Increase Household Debt Levels At Australia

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Increase Household Debt Levels
At the end of 2013 total household debt was at a 25 year high of $1.84 trillion, the amount of debt owed by households was nearly 1.8 times the amount of disposable income earned by households in that year, (ABS 2014). This significant rise in debt taken on by Australian households can be attributed to favourable macroeconomic conditions and historically low rates of interest and inflation, (Meng, Hoang & Siriwardana 2013).

Favourable macroeconomic conditions:
Prior to the Global Financial Crisis Australia experienced strong economic growth, low levels of unemployment and strong growth in both the housing and share market. This was due to the mining boom and strong demand for Australia’s commodity exports.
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This can be seen through the fisher equation when nominal interest rates are low and inflation rates are low, households are able to borrow more at the same level of repayment costs. This leads to an increase in the average size of new housing loans. The current ‘borrowers market’ along with the governments first home buyers scheme and the vast availability of finance has meant that their has been an increase in the number of first home buyers acquiring debt, therefore increasing household debt levels, (Sheehan 2014).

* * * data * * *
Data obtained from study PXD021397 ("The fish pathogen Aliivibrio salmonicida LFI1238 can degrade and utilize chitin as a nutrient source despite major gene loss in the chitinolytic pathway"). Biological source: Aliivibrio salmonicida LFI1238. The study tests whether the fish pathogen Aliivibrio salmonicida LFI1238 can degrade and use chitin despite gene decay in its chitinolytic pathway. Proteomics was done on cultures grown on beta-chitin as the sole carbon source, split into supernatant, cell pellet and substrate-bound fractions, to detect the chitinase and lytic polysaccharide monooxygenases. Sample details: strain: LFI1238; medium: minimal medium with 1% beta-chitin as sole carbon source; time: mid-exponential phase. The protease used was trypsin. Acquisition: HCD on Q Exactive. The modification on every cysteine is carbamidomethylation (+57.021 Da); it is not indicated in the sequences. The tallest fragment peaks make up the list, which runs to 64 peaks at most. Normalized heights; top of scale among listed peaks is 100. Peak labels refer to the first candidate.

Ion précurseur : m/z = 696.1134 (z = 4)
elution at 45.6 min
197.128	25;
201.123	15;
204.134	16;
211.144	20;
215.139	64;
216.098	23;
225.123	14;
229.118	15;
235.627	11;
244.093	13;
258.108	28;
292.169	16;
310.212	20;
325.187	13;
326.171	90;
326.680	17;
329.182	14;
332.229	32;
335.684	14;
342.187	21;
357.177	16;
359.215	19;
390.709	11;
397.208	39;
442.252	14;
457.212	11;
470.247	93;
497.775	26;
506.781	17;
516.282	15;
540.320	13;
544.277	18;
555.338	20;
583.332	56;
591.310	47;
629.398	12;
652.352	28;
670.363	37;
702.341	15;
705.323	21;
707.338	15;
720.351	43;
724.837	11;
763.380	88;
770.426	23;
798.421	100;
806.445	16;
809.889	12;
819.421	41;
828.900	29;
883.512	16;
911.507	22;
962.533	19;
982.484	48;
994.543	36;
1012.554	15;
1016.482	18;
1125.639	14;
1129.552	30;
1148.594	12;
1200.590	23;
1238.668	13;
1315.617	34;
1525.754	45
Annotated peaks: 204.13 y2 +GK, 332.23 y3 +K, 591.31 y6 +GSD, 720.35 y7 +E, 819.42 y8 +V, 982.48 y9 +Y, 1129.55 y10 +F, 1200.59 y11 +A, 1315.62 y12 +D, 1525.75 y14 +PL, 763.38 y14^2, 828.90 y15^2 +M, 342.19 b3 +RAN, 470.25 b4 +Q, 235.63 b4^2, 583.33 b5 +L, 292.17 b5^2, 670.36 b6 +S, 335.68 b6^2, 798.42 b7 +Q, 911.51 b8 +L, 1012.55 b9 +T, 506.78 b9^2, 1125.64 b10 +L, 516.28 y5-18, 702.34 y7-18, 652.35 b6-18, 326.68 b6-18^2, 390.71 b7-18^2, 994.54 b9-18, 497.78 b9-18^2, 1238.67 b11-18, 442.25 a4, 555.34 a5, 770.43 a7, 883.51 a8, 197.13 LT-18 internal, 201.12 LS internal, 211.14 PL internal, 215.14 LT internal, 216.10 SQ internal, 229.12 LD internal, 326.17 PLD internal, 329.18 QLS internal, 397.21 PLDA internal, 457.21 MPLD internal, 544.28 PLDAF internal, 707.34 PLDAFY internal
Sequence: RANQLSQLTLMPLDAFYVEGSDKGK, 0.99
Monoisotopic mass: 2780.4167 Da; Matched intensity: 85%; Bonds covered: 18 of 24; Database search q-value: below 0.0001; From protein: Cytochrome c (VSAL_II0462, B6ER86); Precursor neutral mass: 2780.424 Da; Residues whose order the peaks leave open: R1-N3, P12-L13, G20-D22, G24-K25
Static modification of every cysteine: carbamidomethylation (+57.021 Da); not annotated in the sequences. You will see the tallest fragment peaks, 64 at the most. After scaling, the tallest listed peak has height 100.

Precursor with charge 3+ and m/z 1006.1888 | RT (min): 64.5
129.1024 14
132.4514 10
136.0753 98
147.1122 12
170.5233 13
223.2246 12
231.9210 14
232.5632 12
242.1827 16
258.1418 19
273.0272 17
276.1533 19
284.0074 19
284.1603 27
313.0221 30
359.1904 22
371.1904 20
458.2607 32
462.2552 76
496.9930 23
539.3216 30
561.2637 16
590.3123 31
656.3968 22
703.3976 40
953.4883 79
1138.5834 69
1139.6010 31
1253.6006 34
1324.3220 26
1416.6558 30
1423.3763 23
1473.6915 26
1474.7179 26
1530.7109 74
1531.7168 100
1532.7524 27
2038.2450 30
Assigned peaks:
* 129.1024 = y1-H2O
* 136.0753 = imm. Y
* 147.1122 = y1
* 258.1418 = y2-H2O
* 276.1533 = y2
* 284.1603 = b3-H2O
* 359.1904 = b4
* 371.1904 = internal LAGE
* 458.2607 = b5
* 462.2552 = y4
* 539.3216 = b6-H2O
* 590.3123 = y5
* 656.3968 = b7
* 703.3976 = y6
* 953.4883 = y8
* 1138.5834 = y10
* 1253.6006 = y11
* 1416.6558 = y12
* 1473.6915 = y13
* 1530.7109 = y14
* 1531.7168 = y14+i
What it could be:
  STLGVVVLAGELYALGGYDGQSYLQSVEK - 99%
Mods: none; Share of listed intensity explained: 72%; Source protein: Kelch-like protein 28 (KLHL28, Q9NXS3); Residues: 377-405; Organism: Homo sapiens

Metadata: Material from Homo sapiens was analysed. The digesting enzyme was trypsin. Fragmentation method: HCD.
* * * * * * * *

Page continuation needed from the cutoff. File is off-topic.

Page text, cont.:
Risks of high household debt levels
Australian households:
(McGrath 2014), suggests that high levels of household debt result in Australian households being more susceptible to changes in interest rates, changes to household income and other economic shocks. For example if the Australian economy experience a rise in the level of unemployment or a reduction in the level of wages, households with high debt levels will be unable to finance their debt and will eventually default on their loans. This results in consumption spending becoming more sensitive to changes in expectations about future income, resulting in greater levels of uncertainty, (Joye 2014).

Additionally because the majority of household debt in Australia is linked to variable rates, rather than a fixed rate of interest, households a more susceptible to unanticipated changes to the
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